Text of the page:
Budget vacation continues
– Columns –
After my daughter, Hannah, and I left Dickson Mounds, on our budget vacation last year, we continued on our way to our destination of Illinois’ state capital, Springfield. We have always loved Abraham Lincoln and Springfield is a veritable treasure trove of history surrounding the former president’s life.
The architecture of the buildings and stately homes are worth the visit itself. There are so many things to see and do there.
One of my favorite places, is the old State Capitol building. Its old world elegance has been beautifully preserved. A favorite memory was my eighth-grade field trip (many years ago), when I visited there for the first time. The floors were the original wood flooring, held in place by wooden plugs.
Some of the plugs had worked their way out after years of constant foot traffic, so I followed the custom of placing a penny in an empty spot where the plug once sat. I had specifi cally chosen a penny with the year my class made the trip, 1978. I was sad to learn the flooring had been replaced several years earlier, though it in no way diminished from the charm.
Another fascinating place to visit, is the Illinois Supreme Court building. The law library is located on the second floor and contains “glass flooring” (plexiglass), and, fortunately, no one was up there wearing a dress. The elevators are still hand-crank operated and contain stained glass in the overhead dome.
One of the most impressive, and perhaps the most emotional for me, was touring Pres. Lincoln’s family home. Many of the rooms were roped off, but still accessible for viewing, and the tour guide requested everyone refrain from touching anything displayed, as the natural oils in a person’s hand can damage the fabrics of the brocade sofas, velvet drapes and stunning dresses belonging to the former First Lady, Mary Todd Lincoln.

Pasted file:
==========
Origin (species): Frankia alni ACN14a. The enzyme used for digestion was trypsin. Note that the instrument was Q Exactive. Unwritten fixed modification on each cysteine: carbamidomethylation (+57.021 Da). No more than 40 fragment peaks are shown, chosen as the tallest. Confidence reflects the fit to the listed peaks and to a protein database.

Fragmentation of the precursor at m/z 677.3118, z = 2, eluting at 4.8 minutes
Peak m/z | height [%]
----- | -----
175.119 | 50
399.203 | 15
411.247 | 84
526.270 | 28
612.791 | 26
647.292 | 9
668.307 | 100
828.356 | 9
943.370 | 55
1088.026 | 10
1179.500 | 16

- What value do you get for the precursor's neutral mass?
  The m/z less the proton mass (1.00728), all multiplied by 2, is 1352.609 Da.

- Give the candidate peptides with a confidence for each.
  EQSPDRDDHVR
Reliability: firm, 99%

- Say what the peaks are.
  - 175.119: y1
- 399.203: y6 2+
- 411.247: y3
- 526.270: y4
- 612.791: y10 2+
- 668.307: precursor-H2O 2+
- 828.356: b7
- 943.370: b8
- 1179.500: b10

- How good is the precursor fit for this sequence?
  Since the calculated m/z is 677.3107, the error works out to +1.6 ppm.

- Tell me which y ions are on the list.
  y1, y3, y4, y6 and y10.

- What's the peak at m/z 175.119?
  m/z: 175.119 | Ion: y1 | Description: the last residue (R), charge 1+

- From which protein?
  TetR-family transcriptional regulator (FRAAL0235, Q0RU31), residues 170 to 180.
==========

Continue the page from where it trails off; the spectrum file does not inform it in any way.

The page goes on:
One item we were allowed to touch, was the banister railing as we ascended the stairs to tour the upper story. I felt a rush of emotion, realizing my hand was moving along the exact spot where Abraham Lincoln’s hand had once rested so long ago.
The visitors’ center was extremely informative and interesting, and, as it was during a weekday when we were there, we literally had the place to ourselves to peruse the many historical treasures at our own pace.
A must see when visiting Springfield, is the Lincoln Tomb Historic Site, the final resting place of the 16th president. The original receiving vault is located on the grounds and, at the entrance to the memorial, a bronze bust of Lincoln sports a shiny nose, as people rub it for luck as they pass by. If you’re a history buff, you’ll be in your element and can easily spend an entire day there.
One of our jaunts included a trip to Lincoln’s New Salem State Historic Site, in Petersburg, located about 20 miles northwest of Springfield. New Salem is a reconstruction of the village where Lincoln spent his early adulthood. Volunteers dress in period costume and reenact how life was in the 1800s.
The village includes a working grist mill, a blacksmith’s stable, an apothecary, a dry goods store, a trading post and several log homes, where gardens are tended and livestock reside within split rail fenced enclosures. The beauty of this is, you can wander at your leisure throughout the village. Picnic tables are available for families who would like to bring a picnic lunch, or there is a small eatery to purchase hamburgers or hot dogs, or an ice cream treat, if it strikes your fancy.
Our cousin, Randa, came with us that day, and packed a picnic lunch for our noon repast. The first time I visited New Salem, was with my Grandma and Grandpa Young. Grandma had brought ham spread sandwiches and iced tea. I took a large healthy swallow before I discovered it was unsweetened. I nearly died…and that was the day my dramatic nature began.
Randa remembered me telling that story, and surprised me with ham spread sandwiches and unsweetened iced tea. (One of my favorite drinks now.) Another beautiful memory to tuck way.
We spent a couple days at Randa’s house, and she arranged a family potluck get-together. I hadn’t seen some of my cousins for roughly 25 years, and hadn’t even met several second cousins. Han hadn’t met the majority of any of the cousins, so it was a fun night of getting reacquainted while eating delicious food, sharing great stories, and lots of fun and laughter.
The great part about this vacation, was, not only did we see so many interesting things, but the majority of the places we visited were no admission fee or donation only. Staying with family not only alleviated a huge hotel bill, but gave us the priceless extra time together catching up on each other’s lives.
The grand total of this budget extravaganza was $317. The memories made were worth far more than that. I’ll take that kind of vacation any day.